June 1, in Minneapolis, after a linger
ing illness extending over 6 months.
Funeral services were held in Minne
apolis on Tuesday, June 7, at 2 o'clock
and she was buried in Hillcrest ceme
tery. Sho is survived by a husband
and three small children, besides
other relatives.
Her father and family wish to exanother
press thoir heartfelt thahks to friends
who tried to brighten her sick days
and for the many floral offerings
which were givenv 4
Elected Mayor of Minneapolis by Big to
Lead Despite Opposition of
Townley and Socialists.
the Men Who Voted to Shut
Out Townleyism
The lead of Colonel George E.
Anoka Leach, republican, over Thomas Van
14,787. The total vote in the 273
ty commissioners will kno who te
grant the leasneSto. Therefore we have a
the plate. Doane walked, again enyb0dy is so minded, there is a re-
filling the bases, with two down. The Leach's Victory a Splendid Tribute to mote chance to worry in the mean- Fight Was to All Appearances Cut
southnaw lostt, all controll thn halll .:_,_ though. thai. z.
Leach's majority is the larg
est ever given a candidate for mayor
in Minneapolis, although the radicals
made a gain in the aldermanic race,
which will give them 12 men on theearth
council as against 14 anti-radicpls.
The radicals have not obtained a
sufficient number of council seats to
dictate the appointments of the city
attorney, city assessor, city engineer
and city clerk, it requiring 14 votes to
elect. They can block appropriations
from the unclassified funds and cahedge
also hlock requests to the board of
estimate and taxation for bond issues,
such resolutions requiring 18 votes. It
requires 14 votes to pass ordinances
and resolutions and to spend money
for ordinary purposes. The anti
radicals will not have sufficient
strength to sustain the mayor's ve
toes of resolutions and ordinances.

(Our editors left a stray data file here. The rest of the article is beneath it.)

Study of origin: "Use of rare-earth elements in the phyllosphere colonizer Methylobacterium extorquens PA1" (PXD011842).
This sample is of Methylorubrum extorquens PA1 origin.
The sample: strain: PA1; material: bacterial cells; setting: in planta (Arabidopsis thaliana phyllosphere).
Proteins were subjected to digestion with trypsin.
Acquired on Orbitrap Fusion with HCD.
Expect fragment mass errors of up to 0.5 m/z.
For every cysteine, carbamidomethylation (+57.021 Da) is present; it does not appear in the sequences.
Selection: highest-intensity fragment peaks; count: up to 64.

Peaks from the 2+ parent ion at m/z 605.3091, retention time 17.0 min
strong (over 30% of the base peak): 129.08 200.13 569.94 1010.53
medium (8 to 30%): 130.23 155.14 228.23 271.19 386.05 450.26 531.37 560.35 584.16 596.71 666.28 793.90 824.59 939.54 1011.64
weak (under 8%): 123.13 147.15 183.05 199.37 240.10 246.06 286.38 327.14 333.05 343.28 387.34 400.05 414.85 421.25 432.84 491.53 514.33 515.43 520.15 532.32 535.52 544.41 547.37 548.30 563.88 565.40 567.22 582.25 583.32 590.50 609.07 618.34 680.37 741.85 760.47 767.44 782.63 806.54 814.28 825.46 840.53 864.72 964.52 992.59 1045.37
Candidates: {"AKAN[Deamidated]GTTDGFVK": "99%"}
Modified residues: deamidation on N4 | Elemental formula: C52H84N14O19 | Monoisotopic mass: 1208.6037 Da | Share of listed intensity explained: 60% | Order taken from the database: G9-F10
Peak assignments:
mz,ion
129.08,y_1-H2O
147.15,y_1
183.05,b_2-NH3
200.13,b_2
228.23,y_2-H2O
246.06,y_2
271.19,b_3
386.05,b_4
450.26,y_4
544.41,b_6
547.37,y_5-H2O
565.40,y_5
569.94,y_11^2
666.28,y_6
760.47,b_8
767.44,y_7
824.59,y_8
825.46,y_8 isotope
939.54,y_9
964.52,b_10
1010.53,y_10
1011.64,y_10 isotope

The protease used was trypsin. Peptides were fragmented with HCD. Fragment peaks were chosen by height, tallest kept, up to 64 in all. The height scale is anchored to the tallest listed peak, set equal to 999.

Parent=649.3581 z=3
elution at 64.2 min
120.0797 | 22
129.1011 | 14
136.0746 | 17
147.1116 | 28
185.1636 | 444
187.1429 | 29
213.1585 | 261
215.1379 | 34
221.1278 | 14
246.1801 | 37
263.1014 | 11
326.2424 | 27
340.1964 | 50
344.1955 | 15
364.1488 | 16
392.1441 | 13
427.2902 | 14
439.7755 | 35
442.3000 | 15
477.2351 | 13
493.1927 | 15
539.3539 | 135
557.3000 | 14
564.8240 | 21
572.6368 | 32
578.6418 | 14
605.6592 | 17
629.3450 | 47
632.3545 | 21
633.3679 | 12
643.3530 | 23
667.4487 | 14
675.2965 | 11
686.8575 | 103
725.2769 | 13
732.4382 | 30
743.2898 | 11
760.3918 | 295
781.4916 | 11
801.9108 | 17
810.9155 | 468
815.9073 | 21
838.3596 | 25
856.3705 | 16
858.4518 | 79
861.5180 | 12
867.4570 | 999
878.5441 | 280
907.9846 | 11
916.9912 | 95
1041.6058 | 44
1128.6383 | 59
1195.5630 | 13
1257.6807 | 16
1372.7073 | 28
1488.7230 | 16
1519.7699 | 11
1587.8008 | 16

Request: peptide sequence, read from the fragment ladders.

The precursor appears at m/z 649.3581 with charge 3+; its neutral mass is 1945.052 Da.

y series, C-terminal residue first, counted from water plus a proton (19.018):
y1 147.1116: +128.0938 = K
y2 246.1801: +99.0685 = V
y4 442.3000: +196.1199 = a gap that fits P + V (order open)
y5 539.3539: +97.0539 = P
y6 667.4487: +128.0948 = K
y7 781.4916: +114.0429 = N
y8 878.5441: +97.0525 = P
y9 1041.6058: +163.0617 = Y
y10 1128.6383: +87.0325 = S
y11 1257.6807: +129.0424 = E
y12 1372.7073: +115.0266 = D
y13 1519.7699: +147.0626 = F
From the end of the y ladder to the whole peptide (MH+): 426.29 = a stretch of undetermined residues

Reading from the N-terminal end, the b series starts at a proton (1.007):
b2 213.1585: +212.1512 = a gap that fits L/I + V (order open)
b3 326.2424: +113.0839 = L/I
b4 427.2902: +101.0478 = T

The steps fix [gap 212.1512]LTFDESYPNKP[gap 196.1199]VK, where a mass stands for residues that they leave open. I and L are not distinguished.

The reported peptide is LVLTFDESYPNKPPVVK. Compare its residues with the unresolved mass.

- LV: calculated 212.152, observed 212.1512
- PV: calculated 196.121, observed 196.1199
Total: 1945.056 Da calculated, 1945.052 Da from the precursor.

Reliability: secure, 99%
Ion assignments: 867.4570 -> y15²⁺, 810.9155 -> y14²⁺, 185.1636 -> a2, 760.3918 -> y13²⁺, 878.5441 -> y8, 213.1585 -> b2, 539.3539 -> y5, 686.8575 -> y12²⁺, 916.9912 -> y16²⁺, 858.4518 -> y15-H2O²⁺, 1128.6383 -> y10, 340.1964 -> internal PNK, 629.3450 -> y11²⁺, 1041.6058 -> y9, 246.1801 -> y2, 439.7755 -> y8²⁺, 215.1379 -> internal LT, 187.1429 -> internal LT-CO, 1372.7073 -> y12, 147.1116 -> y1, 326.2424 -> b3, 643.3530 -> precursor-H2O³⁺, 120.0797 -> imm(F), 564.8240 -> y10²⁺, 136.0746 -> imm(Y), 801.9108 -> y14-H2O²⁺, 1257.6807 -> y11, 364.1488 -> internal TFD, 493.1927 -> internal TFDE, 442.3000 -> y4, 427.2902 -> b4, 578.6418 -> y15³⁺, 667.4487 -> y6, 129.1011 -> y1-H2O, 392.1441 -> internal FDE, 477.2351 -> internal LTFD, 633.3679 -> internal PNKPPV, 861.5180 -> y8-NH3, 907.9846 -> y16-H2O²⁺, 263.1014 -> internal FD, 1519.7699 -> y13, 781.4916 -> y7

The victory for George E. Leach is
not only a tribute to the men and wo
men who want none of Townleyism,
but it is a distinct tribute to George
E. Leach himself. No man ever made
a better campaign in Minneapolis than
did Colonel Leach. He fought hard
every waking hour of every day since
he was drafted to run. He carried the
fight into the enemy's own territory.
The results of that splendid fight was
indicated when the returns came in
precincts carried by Van Lear in
the primaries. In many of these the
results of the primaries were over
Without flinching, in the fr.cp of
vigorous opposition, Colonel Leach
carried his message directly to
people. He exposed the fallacy of
his opponent's many promises, and
then he stressed the one big predomi
nant issue. He showed what Townley
control of Minneapolis would mean.
Unconsciously, perhaps, but never
theless plainly, the Van Lear forces
themselves helped stress the issue.
The Townley cohorts came to the Van
Lear aid. Dr. Henrik Shipstead,
Thomas V. Sullivan and others well
known to the Townley ranks appeared
to help Van Lear. Then, Kate Rich
ards O'Hare, next to Eugene V. Debs,
the leading figure in the radical social
ist movement, arrived in Minneapolis
and, while there, expressed the hope
that Van Lear would be elected.
Scale Meeting June 23.
The village council, commercial club
and the county commissioners have all
granted everything the farmers asked
for, and now it is up to the producers
to take advantage if it and install
their own scales.
The co-operation of the business
men and potato buyers is now as
We have been promised a lease on
the court house lot for scales and a
central marketing place.
Np finish it we mus co-operate for moa
company so
the coun
Princetow for th
evenin &
23, at 8 p. m., in the
Odd Fellows hall. Come and bring your
friends. Le{'s get busy as the time is
short. Remember, June 23 at 8 p. m.
Louis Normandin,
President Farm Bureau.
Oak Park Trims Foley.
Ook Park ball team went to
on Sunday r.nd defeated the
wild Irish to the tune of 6 to 4. Grover
Halvorson, Oak Pr.rk's former speed
artist, was touched for nine safe hits,
four of them good for extra bases.
Sandeen pitched a good game for Oak
Park, allowing only three hits. Oak
Park is getting down to its usual
stride and the infield covered their
chances in a cbr.n manner. Grover
met his nemesis in Guy Loomis, who
clouted him for two singles, a triple
and a two-bagger in four times at bat.
Final Spelling Contest.
The final spelling contest for Mille
Lacs county was held at the Milaca
high school gymnasium on Friday af
ternoon, June 10. At that time 23
contestants, representing the four sec
tions of the county, met.
In the oral-contest Rolland Daugh
ty of district 25 was the winner, and
in the written Margaret Smith of dis
trict 6 took the first place.
These two will represent Mille Lacs